The results of the first clinical study approved by the FDA, testing the use of cannabinoids in epileptics were recently released, contributing to what could and should be a very beneficial change in the treatment of those suffering from seizures. The study, Epidiolex Treatment Effect in Children and Young Adults with Treatment Resistant Epilepsy, was conducted across the nation at various medical facilities. Epidiolex is a purified 98% oil-based cannabidiol extract manufactured by GW Pharmaceuticals, who also funded the trials. GW Pharmaceuticals is, “a biopharmaceutical company focused on discovering, developing and commercializing novel therapeutics from its proprietary cannabinoid product platform.”
The medication can be taken orally as a suspension and through a feeding tube, for those that require it. After the success of numerous studies conducted testing animals, which are known as preclinical studies, it was evident that it was time to begin determining whether or not the drug would have the same results in treating humans with epilepsy. Of all studies that have been done on marijuana and epilepsy, this was the largest. The study was facilitated at 16 epilepsy sites and consisted of 313 patients. Epidiolex is the first cannabidiol drug of its kind. The study consisted of patients with Lennox-Gastaut syndrome, Dravet syndrome, Tuberous Sclerosis Complex, Aicardi syndrome, Doose syndrome and many other rare and severe types of epilepsies.
For years parents of children with epilepsy have been fighting for access to a medication they knew could have tremendous impacts. However, cannabis is still illegal by federal law. The plant is classified as a Schedule I Controlled Substance. Other drugs included in this scheduling including heroine. A drug is considered Schedule I when it is determined to be potentially highly addictive, with no legitimate medical use. In addition, the possession of cannabinoid drugs, though legal by the state in which they are prescribed, is unlawful. This is an issue that induces skepticism and hesitance in those seeking treatment, or considering performing research for ailments that could be bettered by the administering of cannabis based medications and products. Even if a patient is prescribed any cannabis based medications, there is only a small range of them that have been FDA approved. It is only right and fair to allow these people legal access to these remedies or the further development of them. To keep those suffering from such misfortunes, whilst there sits a suitable solution or therapy, inaccessible by law, is unjust. Some of these people watch their children and patients endure seizures so often that it consumes their lives. About a week ago, I attended an event, during which the attendees introduced themselves aloud to the group. From the speaker, I heard a woman introduce herself, her husband and her son, stating that they were there in hopes to learn more about treating their sons’ illness with marijuana, because they knew of the positive results it brought for others. When they passed my, later, I saw their son, about 10, who must have been the boy they were talking about, and the stroller they were pushing. As I approached the table to speak with them at the end of the night, I took notice of a pencil box on the table, and as I grew closer, it came to my realization that it contained many syringes, one of which the mother was preparing to administer to the son she had mentioned earlier. A strong respect began to swell within me. This respect only grew as we conversed further. I came to realize that it was actually the baby boy in the stroller that would be receiving the medication in the syringe. At this moment, what I felt inside made me truly realize the importance of allowing epileptics access to cannabinoid medicines. These families fight the pain together, and want the best for their little ones. Giving a shot to your baby hurts just as badly as it hurts the baby receiving it, but in a different way.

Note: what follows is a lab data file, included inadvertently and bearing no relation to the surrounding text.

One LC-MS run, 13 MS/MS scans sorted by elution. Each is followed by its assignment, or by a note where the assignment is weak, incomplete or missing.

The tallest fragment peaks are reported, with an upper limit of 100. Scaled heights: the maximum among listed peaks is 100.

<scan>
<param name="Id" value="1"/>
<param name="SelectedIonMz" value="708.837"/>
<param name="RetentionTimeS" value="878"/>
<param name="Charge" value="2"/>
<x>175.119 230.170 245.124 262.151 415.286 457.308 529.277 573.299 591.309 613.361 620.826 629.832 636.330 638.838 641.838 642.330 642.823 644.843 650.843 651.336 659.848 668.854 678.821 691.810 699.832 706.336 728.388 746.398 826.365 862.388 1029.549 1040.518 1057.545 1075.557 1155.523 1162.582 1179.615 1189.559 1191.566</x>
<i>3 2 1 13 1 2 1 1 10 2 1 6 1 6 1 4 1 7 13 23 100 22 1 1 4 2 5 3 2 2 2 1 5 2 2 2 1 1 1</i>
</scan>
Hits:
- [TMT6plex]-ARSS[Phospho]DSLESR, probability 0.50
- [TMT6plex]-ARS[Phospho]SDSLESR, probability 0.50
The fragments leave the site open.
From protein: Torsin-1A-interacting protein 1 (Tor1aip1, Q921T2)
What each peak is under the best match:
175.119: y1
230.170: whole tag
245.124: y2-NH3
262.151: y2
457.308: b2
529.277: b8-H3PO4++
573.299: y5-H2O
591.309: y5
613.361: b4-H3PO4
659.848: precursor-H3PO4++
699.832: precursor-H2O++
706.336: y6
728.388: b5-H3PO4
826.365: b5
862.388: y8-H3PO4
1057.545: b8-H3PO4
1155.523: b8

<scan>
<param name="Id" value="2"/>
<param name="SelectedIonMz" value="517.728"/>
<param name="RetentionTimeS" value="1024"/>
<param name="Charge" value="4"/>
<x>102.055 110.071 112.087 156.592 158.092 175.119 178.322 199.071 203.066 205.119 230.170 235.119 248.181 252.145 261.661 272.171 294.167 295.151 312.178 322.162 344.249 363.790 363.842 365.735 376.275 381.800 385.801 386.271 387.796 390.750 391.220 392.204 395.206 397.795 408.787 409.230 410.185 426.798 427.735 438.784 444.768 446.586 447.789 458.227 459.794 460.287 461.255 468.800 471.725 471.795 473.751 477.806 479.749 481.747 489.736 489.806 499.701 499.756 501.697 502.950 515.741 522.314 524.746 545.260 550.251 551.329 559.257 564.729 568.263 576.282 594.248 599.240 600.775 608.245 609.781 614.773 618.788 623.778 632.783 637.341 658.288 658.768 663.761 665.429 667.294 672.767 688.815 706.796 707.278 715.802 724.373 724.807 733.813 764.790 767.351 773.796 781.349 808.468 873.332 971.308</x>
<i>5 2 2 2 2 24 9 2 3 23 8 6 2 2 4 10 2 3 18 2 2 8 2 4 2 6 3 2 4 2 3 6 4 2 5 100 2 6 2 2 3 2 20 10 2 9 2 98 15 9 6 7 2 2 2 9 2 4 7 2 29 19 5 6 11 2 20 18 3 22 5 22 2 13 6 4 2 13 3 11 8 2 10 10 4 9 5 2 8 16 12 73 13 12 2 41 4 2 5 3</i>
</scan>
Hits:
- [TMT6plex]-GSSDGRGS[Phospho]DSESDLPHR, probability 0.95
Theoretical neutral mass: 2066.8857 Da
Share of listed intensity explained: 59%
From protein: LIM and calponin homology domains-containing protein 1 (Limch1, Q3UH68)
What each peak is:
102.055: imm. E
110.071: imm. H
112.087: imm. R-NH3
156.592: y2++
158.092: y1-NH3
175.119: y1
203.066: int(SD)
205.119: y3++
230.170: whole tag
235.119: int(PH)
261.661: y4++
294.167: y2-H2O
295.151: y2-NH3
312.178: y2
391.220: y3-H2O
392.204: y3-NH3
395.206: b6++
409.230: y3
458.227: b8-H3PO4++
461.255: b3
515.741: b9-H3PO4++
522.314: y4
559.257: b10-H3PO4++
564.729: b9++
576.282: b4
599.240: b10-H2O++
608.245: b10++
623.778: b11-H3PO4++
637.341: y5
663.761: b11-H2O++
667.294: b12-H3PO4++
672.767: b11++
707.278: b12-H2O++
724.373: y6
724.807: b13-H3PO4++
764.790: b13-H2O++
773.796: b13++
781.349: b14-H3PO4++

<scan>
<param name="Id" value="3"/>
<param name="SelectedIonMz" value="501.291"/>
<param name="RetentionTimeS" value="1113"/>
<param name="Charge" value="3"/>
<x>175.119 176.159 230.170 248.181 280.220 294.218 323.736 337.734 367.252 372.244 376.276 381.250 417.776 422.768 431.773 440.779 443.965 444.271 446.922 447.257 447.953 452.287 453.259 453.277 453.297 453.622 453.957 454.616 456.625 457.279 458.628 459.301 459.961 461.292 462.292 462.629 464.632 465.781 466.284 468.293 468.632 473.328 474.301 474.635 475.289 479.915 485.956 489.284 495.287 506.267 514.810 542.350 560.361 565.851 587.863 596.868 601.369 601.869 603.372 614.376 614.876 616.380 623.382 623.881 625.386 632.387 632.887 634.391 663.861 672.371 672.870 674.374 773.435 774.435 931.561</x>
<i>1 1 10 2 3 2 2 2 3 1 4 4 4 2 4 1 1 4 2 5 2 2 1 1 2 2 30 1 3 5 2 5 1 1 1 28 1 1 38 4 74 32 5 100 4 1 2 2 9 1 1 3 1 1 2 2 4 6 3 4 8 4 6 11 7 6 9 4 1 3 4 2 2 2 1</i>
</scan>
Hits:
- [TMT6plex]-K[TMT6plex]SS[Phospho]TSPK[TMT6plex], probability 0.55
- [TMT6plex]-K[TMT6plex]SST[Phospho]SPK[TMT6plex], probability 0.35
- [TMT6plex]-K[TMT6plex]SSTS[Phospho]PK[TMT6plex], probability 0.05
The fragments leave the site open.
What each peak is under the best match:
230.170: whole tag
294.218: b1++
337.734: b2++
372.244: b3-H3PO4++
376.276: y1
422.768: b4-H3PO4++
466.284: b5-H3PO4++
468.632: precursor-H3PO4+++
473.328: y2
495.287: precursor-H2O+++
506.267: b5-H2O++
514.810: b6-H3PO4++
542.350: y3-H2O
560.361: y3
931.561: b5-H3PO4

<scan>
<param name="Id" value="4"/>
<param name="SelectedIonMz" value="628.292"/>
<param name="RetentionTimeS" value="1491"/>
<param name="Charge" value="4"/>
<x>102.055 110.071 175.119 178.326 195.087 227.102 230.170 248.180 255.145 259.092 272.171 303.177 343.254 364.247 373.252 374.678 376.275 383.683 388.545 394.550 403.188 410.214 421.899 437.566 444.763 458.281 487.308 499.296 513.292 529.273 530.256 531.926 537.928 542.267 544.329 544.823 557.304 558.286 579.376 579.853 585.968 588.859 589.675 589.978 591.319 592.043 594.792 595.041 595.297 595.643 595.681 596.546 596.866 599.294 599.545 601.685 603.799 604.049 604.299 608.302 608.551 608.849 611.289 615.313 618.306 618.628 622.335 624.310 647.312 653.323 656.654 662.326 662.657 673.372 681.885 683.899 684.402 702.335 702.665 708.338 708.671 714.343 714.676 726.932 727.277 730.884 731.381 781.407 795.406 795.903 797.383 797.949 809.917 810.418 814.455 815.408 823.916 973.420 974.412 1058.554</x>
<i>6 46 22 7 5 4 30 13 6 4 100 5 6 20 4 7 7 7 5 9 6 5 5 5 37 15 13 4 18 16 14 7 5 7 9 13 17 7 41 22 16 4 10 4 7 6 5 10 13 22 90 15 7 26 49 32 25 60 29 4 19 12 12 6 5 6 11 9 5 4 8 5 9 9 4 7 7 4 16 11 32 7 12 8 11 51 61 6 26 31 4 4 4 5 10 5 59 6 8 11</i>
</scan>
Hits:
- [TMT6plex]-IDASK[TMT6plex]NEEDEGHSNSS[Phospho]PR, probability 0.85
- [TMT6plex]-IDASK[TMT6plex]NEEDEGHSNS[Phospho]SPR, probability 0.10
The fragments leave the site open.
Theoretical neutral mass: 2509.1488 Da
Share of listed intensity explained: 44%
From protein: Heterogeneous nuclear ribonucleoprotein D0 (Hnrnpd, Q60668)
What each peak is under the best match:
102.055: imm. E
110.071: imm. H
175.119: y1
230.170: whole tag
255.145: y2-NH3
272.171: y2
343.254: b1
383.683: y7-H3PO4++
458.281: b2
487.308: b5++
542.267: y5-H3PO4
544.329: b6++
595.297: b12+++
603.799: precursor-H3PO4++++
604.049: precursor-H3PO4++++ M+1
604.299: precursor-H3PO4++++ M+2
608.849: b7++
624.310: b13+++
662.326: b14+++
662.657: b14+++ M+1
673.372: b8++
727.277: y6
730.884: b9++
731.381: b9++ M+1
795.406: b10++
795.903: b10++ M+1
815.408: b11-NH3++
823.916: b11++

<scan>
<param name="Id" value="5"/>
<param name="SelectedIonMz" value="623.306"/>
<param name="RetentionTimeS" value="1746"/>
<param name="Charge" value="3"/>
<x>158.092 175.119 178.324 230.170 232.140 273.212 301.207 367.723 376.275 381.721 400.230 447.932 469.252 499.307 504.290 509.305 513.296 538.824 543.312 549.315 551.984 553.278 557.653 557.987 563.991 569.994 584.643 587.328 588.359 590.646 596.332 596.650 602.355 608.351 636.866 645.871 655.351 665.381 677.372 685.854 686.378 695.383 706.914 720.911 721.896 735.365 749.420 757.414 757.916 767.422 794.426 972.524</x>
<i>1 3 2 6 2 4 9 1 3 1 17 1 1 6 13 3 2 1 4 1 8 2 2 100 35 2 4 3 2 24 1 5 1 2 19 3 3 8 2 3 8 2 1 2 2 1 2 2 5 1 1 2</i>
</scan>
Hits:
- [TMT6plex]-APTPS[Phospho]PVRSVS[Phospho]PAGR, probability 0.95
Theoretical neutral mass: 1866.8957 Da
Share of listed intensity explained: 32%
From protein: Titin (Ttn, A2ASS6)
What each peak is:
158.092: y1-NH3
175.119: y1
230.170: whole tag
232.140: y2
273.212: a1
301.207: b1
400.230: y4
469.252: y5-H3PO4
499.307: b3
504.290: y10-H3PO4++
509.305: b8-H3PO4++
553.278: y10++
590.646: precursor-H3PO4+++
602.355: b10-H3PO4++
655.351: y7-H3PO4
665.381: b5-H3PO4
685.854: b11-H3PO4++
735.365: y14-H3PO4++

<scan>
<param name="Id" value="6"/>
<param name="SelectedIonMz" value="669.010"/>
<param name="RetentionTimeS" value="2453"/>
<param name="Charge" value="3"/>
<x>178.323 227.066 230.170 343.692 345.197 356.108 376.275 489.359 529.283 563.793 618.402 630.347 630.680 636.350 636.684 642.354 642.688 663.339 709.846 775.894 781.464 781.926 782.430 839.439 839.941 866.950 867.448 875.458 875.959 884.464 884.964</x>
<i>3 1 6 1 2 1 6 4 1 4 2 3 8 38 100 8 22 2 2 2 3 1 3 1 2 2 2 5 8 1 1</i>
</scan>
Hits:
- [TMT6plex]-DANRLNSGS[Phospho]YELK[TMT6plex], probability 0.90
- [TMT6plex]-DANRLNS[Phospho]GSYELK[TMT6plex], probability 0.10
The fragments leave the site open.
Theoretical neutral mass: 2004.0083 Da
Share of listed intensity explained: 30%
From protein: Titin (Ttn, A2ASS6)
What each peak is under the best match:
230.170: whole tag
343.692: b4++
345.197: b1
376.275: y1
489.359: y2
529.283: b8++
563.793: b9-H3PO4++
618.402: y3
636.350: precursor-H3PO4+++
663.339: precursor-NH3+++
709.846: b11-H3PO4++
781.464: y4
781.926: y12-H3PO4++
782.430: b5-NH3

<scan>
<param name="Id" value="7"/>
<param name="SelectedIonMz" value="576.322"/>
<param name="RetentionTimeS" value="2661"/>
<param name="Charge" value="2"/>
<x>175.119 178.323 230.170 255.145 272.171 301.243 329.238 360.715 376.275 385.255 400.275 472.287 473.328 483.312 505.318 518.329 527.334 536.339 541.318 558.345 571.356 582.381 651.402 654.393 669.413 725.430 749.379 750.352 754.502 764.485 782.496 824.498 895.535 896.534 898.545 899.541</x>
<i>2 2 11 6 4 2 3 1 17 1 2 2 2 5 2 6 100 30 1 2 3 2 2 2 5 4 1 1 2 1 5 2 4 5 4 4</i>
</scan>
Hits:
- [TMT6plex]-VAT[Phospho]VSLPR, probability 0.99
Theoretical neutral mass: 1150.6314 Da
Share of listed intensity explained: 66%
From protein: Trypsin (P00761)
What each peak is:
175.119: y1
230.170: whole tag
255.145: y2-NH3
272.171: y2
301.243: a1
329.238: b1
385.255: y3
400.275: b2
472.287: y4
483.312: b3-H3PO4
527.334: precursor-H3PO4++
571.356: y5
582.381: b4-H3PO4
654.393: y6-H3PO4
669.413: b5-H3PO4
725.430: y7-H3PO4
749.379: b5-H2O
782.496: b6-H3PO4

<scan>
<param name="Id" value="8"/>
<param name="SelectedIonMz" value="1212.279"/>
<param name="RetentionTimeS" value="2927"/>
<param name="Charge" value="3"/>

For some of these children, treatments they are already being administered fail to keep their seizures under control. Epidiolex is a medication that can be given without inflicting pain upon the patient, with the promise of improving their seizures and their quality of life. It was found that Epidiolex reduced the frequency of seizures in most subjects and a complete discontinuance of seizures in some others. Of the 313 in the study, 261 patients participated in the study to receive treatment for three months. Almost half of these patients saw up to a 50% reduction in the occurrence of convulsive seizures. 9% of patients were seizure free upon the conclusion of the 12 weeks. Very few, if any side effects were reported.
It has been proven time and time again that cannabis does have medical uses that are beneficial to those who use them for treatment of epilepsy. To allow these patients legal access to the medication they need, the U.S. government must take action and change the laws against marijuana. Marijuana must be completely removed from scheduling, or at least when being used for medicinal purposes on the federal level. People do not deserve to suffer from convulsive seizures that could be positively altered or diminished using cannabis treatment. Epidiolex, and drugs like it have the potential to change the lives of people in pain, whether it be emotional or physical. This is a big step in the progress of legalizing the medicinal use of marijuana. GW Pharmaceuticals has developed a remedy that will affect many people in a way that will help them begin to live a little easier. For some with Treatment Resistant Epilepsies, it will completely stop their seizures. With all of the success that has come from studies, both clinical, and preclinical, it is due time to do away with holding marijuana as a Schedule I Controlled Substance. It is time to free epileptics from the burdens of their disorder.